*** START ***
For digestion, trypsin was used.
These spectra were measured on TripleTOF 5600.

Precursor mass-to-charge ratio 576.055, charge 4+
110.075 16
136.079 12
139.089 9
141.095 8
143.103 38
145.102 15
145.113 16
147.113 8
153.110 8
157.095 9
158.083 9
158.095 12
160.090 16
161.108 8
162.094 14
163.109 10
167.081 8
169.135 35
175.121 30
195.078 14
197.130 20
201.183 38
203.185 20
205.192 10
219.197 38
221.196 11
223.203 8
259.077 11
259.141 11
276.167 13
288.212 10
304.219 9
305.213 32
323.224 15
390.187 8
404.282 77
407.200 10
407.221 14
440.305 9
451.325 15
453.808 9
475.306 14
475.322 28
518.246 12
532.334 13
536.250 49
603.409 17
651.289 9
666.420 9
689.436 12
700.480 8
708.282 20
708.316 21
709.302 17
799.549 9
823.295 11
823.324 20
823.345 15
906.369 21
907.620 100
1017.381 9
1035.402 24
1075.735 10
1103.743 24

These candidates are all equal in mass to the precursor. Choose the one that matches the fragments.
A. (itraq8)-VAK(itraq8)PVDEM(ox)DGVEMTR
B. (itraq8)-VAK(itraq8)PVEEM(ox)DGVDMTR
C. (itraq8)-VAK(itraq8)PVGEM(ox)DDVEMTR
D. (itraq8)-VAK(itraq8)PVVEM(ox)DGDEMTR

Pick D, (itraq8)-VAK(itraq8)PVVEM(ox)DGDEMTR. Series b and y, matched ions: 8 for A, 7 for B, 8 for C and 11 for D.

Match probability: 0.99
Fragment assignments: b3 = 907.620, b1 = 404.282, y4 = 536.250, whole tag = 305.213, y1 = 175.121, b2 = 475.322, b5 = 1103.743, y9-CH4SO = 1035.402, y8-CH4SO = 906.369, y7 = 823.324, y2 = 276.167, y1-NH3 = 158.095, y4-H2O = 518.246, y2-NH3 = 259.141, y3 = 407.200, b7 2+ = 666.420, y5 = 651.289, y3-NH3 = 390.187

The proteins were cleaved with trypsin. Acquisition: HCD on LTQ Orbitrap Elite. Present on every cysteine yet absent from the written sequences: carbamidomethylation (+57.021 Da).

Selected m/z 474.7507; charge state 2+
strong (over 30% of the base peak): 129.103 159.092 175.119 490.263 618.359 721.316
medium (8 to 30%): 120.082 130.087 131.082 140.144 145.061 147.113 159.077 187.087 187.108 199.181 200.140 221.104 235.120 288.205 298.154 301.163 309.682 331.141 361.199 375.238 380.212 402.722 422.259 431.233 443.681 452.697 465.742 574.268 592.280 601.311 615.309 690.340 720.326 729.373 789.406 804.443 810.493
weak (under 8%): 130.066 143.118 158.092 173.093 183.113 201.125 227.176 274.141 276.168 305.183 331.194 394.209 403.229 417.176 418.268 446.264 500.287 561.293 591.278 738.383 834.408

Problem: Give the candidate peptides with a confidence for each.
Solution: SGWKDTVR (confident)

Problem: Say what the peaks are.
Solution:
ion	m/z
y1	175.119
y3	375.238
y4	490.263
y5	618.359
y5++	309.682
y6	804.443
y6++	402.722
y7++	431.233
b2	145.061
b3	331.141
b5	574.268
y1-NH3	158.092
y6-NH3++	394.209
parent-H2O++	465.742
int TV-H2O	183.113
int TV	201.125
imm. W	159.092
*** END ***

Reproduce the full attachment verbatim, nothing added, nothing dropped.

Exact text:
For digestion, trypsin was used.
These spectra were measured on TripleTOF 5600.

Precursor mass-to-charge ratio 576.055, charge 4+
110.075 16
136.079 12
139.089 9
141.095 8
143.103 38
145.102 15
145.113 16
147.113 8
153.110 8
157.095 9
158.083 9
158.095 12
160.090 16
161.108 8
162.094 14
163.109 10
167.081 8
169.135 35
175.121 30
195.078 14
197.130 20
201.183 38
203.185 20
205.192 10
219.197 38
221.196 11
223.203 8
259.077 11
259.141 11
276.167 13
288.212 10
304.219 9
305.213 32
323.224 15
390.187 8
404.282 77
407.200 10
407.221 14
440.305 9
451.325 15
453.808 9
475.306 14
475.322 28
518.246 12
532.334 13
536.250 49
603.409 17
651.289 9
666.420 9
689.436 12
700.480 8
708.282 20
708.316 21
709.302 17
799.549 9
823.295 11
823.324 20
823.345 15
906.369 21
907.620 100
1017.381 9
1035.402 24
1075.735 10
1103.743 24

These candidates are all equal in mass to the precursor. Choose the one that matches the fragments.
A. (itraq8)-VAK(itraq8)PVDEM(ox)DGVEMTR
B. (itraq8)-VAK(itraq8)PVEEM(ox)DGVDMTR
C. (itraq8)-VAK(itraq8)PVGEM(ox)DDVEMTR
D. (itraq8)-VAK(itraq8)PVVEM(ox)DGDEMTR

Pick D, (itraq8)-VAK(itraq8)PVVEM(ox)DGDEMTR. Series b and y, matched ions: 8 for A, 7 for B, 8 for C and 11 for D.

Match probability: 0.99
Fragment assignments: b3 = 907.620, b1 = 404.282, y4 = 536.250, whole tag = 305.213, y1 = 175.121, b2 = 475.322, b5 = 1103.743, y9-CH4SO = 1035.402, y8-CH4SO = 906.369, y7 = 823.324, y2 = 276.167, y1-NH3 = 158.095, y4-H2O = 518.246, y2-NH3 = 259.141, y3 = 407.200, b7 2+ = 666.420, y5 = 651.289, y3-NH3 = 390.187

The proteins were cleaved with trypsin. Acquisition: HCD on LTQ Orbitrap Elite. Present on every cysteine yet absent from the written sequences: carbamidomethylation (+57.021 Da).

Selected m/z 474.7507; charge state 2+
strong (over 30% of the base peak): 129.103 159.092 175.119 490.263 618.359 721.316
medium (8 to 30%): 120.082 130.087 131.082 140.144 145.061 147.113 159.077 187.087 187.108 199.181 200.140 221.104 235.120 288.205 298.154 301.163 309.682 331.141 361.199 375.238 380.212 402.722 422.259 431.233 443.681 452.697 465.742 574.268 592.280 601.311 615.309 690.340 720.326 729.373 789.406 804.443 810.493
weak (under 8%): 130.066 143.118 158.092 173.093 183.113 201.125 227.176 274.141 276.168 305.183 331.194 394.209 403.229 417.176 418.268 446.264 500.287 561.293 591.278 738.383 834.408

Problem: Give the candidate peptides with a confidence for each.
Solution: SGWKDTVR (confident)

Problem: Say what the peaks are.
Solution:
ion	m/z
y1	175.119
y3	375.238
y4	490.263
y5	618.359
y5++	309.682
y6	804.443
y6++	402.722
y7++	431.233
b2	145.061
b3	331.141
b5	574.268
y1-NH3	158.092
y6-NH3++	394.209
parent-H2O++	465.742
int TV-H2O	183.113
int TV	201.125
imm. W	159.092